to her soon--before the end of the week, if I could find an opportunity.

On the Monday Steven Wolf thrust his head into my little shop, where I
sat working.

"What a fine pair of soles you put on Louisa Wagner's boots!" he cried.
"Here--mend mine at the same price." And he flung down a pair.

I threw them back at him with passionate words. He picked them up and
walked off, laughing heartily. In the evening of the same day I saw
him and Louisa walking together, and I made the acquaintance of that
torturer, jealousy. There was no sleep for me that night. When I came
upon them Louisa did not see me, but he, looking me full in the face,
gave me a malicious, triumphant smile to feed upon. I did feed upon it
for days and days till I could bear it no longer, and determined to
know the best or the worst that could befall me.

I spoke to Louisa; I declared my love for her; I told her I was able
to support her, and I asked her to be my wife. She answered me in the
kindest manner, and I learned that she had already promised to become
the wife of Steven Wolf. I stood transfixed; my life seemed most
suddenly and horribly to have come to an end.

"Do not hate me," she said. "I am very, very sorry!"

"I cannot hate you," I replied. My voice was so strange in my ears that
I could scarcely believe it was I who was speaking. "I shall love you
all my days."

"We are still friends," she said, holding out her hand.

"Yes," I said, sadly, "we are still friends. It is not possible I could
ever be your enemy."

I took her hand, and held it in mine. Tears gushed from my eyes as I
felt the sympathetic pressure of her fingers.

"You will see some other girl whom you will love," she said. "You are a
good man; every one speaks well of you; your wife will be proud of you."

"I shall never marry," I said, "I love only one."

Our conversation was interrupted by Steven Wolf, who stole abruptly
upon us.

"No poaching!" he cried. "Respect the rights of property."

"It is not in that way," I said, and I confess that at that moment I
felt a deadly hatred towards him, "I should speak of the girl I was
going to marry."

"You choose your way," he retorted, "and I will choose mine. Not a bad
way, is it?"

And he put his arm round Louisa's waist. Her eyes were cast down; she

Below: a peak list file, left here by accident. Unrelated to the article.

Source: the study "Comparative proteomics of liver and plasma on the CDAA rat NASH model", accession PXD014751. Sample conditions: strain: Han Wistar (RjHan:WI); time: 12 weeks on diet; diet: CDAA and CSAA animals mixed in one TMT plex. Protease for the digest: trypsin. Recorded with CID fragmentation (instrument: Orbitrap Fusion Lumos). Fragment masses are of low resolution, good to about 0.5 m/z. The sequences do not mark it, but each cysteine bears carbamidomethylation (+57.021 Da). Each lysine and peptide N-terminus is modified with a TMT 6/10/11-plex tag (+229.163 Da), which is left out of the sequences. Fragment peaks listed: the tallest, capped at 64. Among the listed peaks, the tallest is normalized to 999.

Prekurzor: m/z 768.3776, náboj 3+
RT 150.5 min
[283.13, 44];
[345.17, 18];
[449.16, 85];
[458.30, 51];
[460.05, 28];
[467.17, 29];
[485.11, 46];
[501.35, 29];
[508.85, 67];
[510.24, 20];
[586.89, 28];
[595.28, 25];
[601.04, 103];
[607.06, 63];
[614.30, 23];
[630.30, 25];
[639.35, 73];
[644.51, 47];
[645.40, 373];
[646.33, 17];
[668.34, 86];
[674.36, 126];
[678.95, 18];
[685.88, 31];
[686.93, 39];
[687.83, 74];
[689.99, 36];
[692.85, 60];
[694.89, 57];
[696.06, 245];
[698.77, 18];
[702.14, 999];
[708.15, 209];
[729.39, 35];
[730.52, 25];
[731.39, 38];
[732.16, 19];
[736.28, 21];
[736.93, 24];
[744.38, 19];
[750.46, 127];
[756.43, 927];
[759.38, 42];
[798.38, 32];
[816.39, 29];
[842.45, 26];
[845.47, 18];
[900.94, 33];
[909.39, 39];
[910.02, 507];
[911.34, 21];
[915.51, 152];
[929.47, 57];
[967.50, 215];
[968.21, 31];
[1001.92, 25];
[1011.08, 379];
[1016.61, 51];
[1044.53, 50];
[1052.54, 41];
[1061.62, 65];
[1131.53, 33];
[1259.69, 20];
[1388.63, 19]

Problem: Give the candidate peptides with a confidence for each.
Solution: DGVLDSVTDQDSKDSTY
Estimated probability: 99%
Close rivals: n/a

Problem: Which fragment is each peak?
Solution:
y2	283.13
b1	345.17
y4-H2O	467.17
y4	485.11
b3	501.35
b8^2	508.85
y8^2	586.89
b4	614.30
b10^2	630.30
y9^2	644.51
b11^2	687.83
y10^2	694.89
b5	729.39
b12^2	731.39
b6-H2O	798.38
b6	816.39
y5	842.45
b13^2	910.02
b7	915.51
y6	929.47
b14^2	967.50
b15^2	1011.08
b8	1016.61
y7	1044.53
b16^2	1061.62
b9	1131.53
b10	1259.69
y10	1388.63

never looked at me.

"Words are wasted between us," I said. "Farewell, Louisa Wagner. May
you be happy."

He sent a shout of mocking laughter after me.

"Truly," I could not help thinking, "in good feeling I have the
advantage of you."

I suffered terribly, and for some time my mind was plunged into such
darkness that I could see no gleam of goodness in all the wide world.
That is the selfish view we take of things when sorrow comes to our
door. "Why," I asked myself, "does Louisa Wagner marry that brute and
gambler instead of an honest, hard-working youngster who not only
loves but respects her? For what reason does she prefer him to me?"
If I could have answered those questions I might be able to tell you
more than I know of the workings of a woman's heart. It is beyond me,
and beyond you, and therefore I have kept myself free from woman's
power from that day to this. I recovered my peace of mind, and so that
it might not again be disturbed by the sight of the woman I loved,
I left my native village with my knapsack on my shoulders, and came
here, where I set up in business for myself as a watch-maker, and have
jogged on ever since, with a fair share of happiness and content.
There is no condition of life in which a man has not good reason to be
grateful. I have grown to know this, and it has been of value to me in
my reflections upon life's trials and disappointments. I have my work,
I have my connection, I owe no one a florin, I am at peace with the
world. That is happiness enough.



CHAPTER III.

RELATES HOW GIDEON WOLF BECAME MASTER FINK'S APPRENTICE.


Year after year passed peacefully and prosperously over my head until
eighteen years had gone by. I was fortunate in many ways--in making
friends, in earning respect, in forming a connection, and in obtaining
the services of old Anna, who served me so long and so faithfully.
Her age and her lack of beauty saved me from much anxiety. She had no
wooers, no men dancing at her heels; I doubt, if I myself had offered
to marry her, whether she would have accepted me. Not that such an idea
ever entered my head. Heaven forbid! I had too great a respect for her
years.

One morning, at the end of this time, a woman entered my shop--a pale,
thin, elderly-looking woman, with an expression of intense weariness on
her worn face. She gazed at me wistfully, and I at her in pity.

"Master Fink?" she said.

"Yes," I said, "I am he."

As I spoke I recognized her, changed as she was. My old sweetheart,
Louisa Wagner, stood before me. It saddened me to look at her. Her eyes
were dim, her hair was nearly white; and my hair was still brown, and
my eyes clear and strong, and in my heart some gladness reigned. Ah
me! Time's hand had weighed heavily upon her during the eighteen years
which had flown by since last I saw her. Had, then, all the flowers of
her life withered? No--one still bloomed, and brought joy to her; but
this I had yet to learn. No joy was now in her face, only deep anxiety
and weariness. I saw that she was ready to faint from fatigue.

"Have you come specially to see me?" I asked.

"Yes," she sighed.

"Where from?"

"From our native village."

"You have ridden here?" I said.

"No," she replied, faintly, "I walked."

"Walked!" I exclaimed. "Why, it is fifty miles!"